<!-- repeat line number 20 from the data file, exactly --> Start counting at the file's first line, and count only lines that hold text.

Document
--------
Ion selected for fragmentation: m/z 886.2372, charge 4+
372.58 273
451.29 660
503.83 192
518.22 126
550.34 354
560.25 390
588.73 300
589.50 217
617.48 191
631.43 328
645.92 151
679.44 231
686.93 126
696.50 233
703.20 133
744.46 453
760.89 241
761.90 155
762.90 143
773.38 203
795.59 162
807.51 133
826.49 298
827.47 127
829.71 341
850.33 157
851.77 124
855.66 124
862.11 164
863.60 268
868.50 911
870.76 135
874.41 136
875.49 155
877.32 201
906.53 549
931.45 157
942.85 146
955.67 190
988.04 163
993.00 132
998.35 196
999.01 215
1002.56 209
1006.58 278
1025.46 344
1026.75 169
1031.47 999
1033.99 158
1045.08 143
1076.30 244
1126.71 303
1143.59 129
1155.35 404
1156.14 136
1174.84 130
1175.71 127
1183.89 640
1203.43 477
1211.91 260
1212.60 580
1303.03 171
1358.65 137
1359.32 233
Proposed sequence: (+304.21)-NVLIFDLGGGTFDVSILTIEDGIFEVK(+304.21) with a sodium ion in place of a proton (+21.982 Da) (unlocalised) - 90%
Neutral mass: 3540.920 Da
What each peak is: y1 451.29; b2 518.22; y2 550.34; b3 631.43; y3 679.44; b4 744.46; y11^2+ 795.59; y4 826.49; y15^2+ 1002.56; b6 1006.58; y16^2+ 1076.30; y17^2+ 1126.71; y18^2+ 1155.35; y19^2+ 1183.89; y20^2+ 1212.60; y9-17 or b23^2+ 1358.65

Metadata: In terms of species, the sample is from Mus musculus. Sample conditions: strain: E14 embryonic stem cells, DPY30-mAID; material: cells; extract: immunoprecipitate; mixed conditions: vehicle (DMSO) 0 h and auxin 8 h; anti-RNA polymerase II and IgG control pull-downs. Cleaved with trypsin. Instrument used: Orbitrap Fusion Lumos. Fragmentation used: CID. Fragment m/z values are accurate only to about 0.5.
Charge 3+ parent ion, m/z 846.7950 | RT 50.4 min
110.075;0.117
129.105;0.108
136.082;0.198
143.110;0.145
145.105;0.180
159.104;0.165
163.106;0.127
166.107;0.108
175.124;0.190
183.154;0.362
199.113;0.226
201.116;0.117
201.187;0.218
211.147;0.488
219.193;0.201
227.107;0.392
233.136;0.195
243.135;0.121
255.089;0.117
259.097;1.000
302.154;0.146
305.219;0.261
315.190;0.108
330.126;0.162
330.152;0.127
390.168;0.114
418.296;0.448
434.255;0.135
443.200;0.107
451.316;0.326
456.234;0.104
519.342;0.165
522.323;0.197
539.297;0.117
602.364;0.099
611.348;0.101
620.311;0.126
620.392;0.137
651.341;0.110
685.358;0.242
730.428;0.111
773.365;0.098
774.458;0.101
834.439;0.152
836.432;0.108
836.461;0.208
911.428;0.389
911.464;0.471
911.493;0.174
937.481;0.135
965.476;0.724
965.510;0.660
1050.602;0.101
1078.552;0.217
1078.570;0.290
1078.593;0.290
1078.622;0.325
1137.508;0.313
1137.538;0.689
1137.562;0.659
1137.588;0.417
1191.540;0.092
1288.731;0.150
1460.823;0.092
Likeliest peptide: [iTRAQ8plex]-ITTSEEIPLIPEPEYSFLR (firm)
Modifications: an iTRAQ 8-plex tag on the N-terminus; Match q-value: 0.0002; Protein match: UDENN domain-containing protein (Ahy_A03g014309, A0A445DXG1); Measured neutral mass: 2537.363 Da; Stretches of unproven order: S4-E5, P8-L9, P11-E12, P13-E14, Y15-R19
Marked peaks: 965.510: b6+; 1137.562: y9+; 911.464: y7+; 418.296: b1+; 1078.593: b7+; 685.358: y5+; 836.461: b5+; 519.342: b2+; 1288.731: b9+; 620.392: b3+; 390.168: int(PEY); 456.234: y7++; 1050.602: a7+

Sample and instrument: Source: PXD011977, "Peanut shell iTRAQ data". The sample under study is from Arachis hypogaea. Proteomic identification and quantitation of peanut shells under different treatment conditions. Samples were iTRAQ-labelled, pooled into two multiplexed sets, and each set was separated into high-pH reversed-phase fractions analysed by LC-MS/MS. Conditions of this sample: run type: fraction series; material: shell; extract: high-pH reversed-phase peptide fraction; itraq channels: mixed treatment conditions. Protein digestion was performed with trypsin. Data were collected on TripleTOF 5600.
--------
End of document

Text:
762.90 143